Myths and Facts

Society’s lack of understanding about the dynamics of domestic violence an sexual assault often is the greatest obstacle an abused person faces in their efforts to end the violence in their life. (Emotional abuse is actually more difficult to overcome than physical violence.)

With this in mind, here are some common myths select them to see the facts:

  • Other people shouldn't get involved with private family matters

    Domestic Violence – also called spouse abuse, wife beating, etc is not just a family problem. It is a crime, with serious repercussions for your friend, the children in that family, and the entire community.

  • That kind of behavior doesn't happen here.

    Domestic violence occurs among all ages, religious, educational and socio-economic backgrounds.

  • They must like it, or they would leave!

    Many victims have strong emotional ties to their abuser. They don’t like what is being done to them but they continue to hope it will get better. There may be financial barriers to leaving. Religious, social and family pressure may also be factors. Often victims are unaware of resources to assist them and embarrassed to reach out. OFTEN THE DANGER INCREASES DRASTICALLY WHEN A VICTIM LEAVES THEIR ABUSER due to the perceived loss of control.

  • Women who stay with abusive partners don't care about their children

    She may be doing her best to protect her children from the violence. She may feel that the abuse is only directed at her and does not realize its effects on the children. Perhaps she feels that the children need a father, or lacks the resources to support them on her own. The children may beg her to stay, not wanting to leave their home or their friends. Often abused women fear that if she leaves she will lose custody of her children.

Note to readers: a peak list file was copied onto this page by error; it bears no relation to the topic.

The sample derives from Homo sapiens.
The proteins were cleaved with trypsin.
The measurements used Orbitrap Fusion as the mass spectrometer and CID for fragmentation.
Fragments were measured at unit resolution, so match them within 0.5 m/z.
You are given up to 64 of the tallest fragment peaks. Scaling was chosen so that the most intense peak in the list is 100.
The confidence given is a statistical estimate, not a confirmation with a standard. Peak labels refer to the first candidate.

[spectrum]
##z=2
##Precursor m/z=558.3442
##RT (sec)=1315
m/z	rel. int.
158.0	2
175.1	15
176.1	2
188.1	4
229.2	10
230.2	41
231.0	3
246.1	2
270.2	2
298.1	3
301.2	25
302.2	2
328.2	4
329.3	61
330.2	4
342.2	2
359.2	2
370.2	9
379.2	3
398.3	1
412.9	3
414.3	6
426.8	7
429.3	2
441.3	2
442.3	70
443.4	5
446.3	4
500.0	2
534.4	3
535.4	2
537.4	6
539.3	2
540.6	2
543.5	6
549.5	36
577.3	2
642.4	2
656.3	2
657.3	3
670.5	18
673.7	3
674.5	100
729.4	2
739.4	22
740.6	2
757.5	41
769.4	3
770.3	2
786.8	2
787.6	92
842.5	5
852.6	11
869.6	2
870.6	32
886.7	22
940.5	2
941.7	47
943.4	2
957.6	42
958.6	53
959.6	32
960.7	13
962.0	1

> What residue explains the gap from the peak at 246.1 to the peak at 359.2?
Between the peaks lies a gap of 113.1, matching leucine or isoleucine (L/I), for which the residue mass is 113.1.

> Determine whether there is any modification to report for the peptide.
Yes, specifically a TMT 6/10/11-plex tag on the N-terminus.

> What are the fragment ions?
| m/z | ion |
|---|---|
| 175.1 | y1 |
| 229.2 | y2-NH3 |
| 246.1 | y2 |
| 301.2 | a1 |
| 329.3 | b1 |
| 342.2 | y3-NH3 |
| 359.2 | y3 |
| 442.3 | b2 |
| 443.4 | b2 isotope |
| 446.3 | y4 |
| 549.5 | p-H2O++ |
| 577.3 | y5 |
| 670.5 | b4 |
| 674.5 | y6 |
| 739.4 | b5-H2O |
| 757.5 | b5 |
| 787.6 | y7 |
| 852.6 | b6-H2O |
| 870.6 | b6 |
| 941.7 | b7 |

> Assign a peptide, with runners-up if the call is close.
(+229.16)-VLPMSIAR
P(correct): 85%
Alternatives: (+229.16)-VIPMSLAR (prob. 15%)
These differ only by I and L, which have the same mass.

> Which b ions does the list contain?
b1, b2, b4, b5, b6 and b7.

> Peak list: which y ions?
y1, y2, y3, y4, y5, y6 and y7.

• The abuser has a drinking problem (or another type of drug addiction.)

    although alcohol use may intensify an already existing violent behavior, it does not cause the abuse.

  • If nothing physical is happening it's probably not very serious

    Domestic Violence can involve threats, intimidation, isolation, pushing and shoving long before physical abuse begins. It is rarely a one-time occurrence and usually escalates in frequency and severity over time. Physical abuse, particularly toward women by intimate partners, results in more injury requiring medical treatment than rape, auto accidents and muggings – combined.

  • The violence must be provoked in some way.

    Whatever problems exist in a relationship, the use of violence is never justified or acceptable.

  • If you know the abusive partner, it may be difficult to believe that they would hurt anyone.

    Many abusers are not violent in other relationships. They can be charming and loveable in a social situation, yet display extreme violence in the privacy of their own home.

  • The abuser must be sick

    Domestic violence is a learned behavior, not a mental illness. The abuser’s experience as a child and the messages they get from society in general, tell them that violence is an effective way to achieve power and control over their partner’s behavior. Abusers are accountable for their own actions. Viewing them as “sick” wrongly excuses them from taking responsibility for their behavior.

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